Cops can't catch the homicidal maniac in "Halloween II," but a TV news crew manages to be Johnny on the spot at the scene of most of his murders. Instead of "oh, the humanity," the TV newsman warns the townsfolk of ill-fated Haddonfield, Ill., that ghastly, blood-curdling traffic snarls have resulted from the killing spree. "The streets," he gasps, "are . . . just . . . jammed!!!"

Gridlock -- the ultimate nightmare.

Traffic patterns would have made a more diverting source of modern mayhem than the computer-generated, John Carpenter-Debra Hill screenplay for "Halloween II," a splashily bloody, tediously idiotic, doggedly inevitable sequel to the big moneymaking mood piece "Halloween." Surely even the teen-age and hairy-ape trade must be tiring by now of the tattered and repetitious kind of cheap frights that this film, opening today at area theaters, dishes listlessly out.

The sequel, directed not by that haute auteur Carpenter but by Rick Rosenthal, begins with the last scene of the first film and meanders off from there. It becomes apparent early on that the whole film will take place the same night as the first and, indeed, broad daylight doesn't dawn until the very last frames. At least if there is a "Halloween III" it will have to take place on another day. Maybe it will cover the period from breakfast to lunch; you can pile up a lot of corpses in the morning if you try.

At the end of the first film, the maniac was shot six times by Donald Pleasence, who so furiously overplays the Van Helsing figure of the case -- a top shrink at a mental hospital from which the killer escaped -- that he seems a more virulent threat than the maniac. In the sequel, Pleasence pumps about six more bullets into the critter, but he keeps popping back up and skulking about, walking so slowly that one would think any potential victim would have sufficient time to flee the coop.

Pleasence also gets to utter the film's shabby excuse for an author's message, or an author's justification as the case may be: "We're all afraid of the dark inside ourselves."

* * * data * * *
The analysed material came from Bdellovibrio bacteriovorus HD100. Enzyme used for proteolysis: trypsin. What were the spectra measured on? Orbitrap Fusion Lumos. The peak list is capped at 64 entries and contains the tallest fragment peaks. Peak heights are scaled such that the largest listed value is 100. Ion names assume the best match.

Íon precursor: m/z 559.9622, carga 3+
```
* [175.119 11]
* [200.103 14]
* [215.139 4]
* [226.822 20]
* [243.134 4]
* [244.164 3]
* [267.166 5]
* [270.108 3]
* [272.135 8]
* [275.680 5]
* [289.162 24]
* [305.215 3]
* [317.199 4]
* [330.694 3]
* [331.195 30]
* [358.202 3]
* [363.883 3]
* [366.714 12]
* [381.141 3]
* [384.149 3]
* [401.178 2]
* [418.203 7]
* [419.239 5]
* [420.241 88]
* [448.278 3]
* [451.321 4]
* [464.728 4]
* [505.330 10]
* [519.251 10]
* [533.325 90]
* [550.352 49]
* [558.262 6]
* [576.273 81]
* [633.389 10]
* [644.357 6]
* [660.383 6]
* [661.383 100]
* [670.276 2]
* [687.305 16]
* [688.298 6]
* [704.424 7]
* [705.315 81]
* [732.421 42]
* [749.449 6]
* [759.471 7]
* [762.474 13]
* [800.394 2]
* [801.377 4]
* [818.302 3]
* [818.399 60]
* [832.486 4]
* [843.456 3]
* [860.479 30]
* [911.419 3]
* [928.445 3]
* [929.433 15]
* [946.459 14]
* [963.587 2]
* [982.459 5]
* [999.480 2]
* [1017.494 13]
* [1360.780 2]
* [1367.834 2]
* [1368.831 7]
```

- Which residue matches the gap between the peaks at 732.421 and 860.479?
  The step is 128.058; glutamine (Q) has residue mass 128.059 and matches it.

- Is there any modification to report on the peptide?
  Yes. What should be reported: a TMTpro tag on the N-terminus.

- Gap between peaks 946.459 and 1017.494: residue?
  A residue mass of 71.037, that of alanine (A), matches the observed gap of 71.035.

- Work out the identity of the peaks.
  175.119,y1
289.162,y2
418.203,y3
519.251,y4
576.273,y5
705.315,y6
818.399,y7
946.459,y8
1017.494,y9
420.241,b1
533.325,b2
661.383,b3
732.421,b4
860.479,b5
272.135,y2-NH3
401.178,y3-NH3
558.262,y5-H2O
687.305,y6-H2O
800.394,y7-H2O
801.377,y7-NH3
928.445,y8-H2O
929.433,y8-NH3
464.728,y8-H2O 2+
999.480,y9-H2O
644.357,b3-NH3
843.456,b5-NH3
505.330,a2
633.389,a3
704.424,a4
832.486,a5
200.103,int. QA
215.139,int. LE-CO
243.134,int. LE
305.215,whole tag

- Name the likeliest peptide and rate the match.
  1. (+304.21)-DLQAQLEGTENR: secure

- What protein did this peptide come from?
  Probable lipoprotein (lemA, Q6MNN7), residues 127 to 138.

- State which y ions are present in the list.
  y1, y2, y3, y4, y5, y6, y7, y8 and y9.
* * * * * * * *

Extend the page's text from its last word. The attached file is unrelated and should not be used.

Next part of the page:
The creators of the first film have boasted of its lack of gore and how atmospheric it all was (ploddingly dull, too); the sequel throws the synthetic blood around more liberally, and in some cases with daffy irrelevance. The camera lingers, for instance, on the blood pouring from the mouth of a child whose mother has brought him to the hospital where the killer will eventually set up his headquarters; the mother and child have no function in the plot line and never come into contact with any of the principals.

Jamie Lee Curtis -- looking much older than springtime -- is again the chief menacee. The screenplay reveals that there is a reason for the killing spree after all: The character played by Curtis is really the poor fellow's other sister, the one he didn't kill 15 years ago; he's killing everyone else in town to get to her. Perhaps in the next chapter the filmmakers will tell us what this chap has against sisters. The prevailing mentality is so cynical that it assumes audiences will demand nothing in the way of cogent explanations or character motivation as long as the killing keeps up at a snappy clip.

And so a fat security guard gets a hammer in the head, a shapely nurse is scalded to death in a runaway Jacuzzi, another nurse gets a needle in the temple, and so on. As the doctor, Pleasence at one point takes aim at an innocent youth in the street, mistaking him for the killer; the boy isn't shot, but a car rams him into a truck and he's incinerated in the ensuing explosion. It is later determined that the youth was not the killer, but nobody expresses a care that he was pointlessly snuffed; it never even occurs to anyone to send a note of apology to the kid's mom.

As far as technique is concerned, the movie is relatively free of Carpenter's languorous tracking shots, and less of it has been shot from the killer's point of view. The only real suspense that is generated is in trying to guess from which side of the frame the killer will spring (for the first murder, the most effective, he bounces up from the bottom). Other than that, it's a startle movie, not a horror movie, and suffocatingly silly even on that level.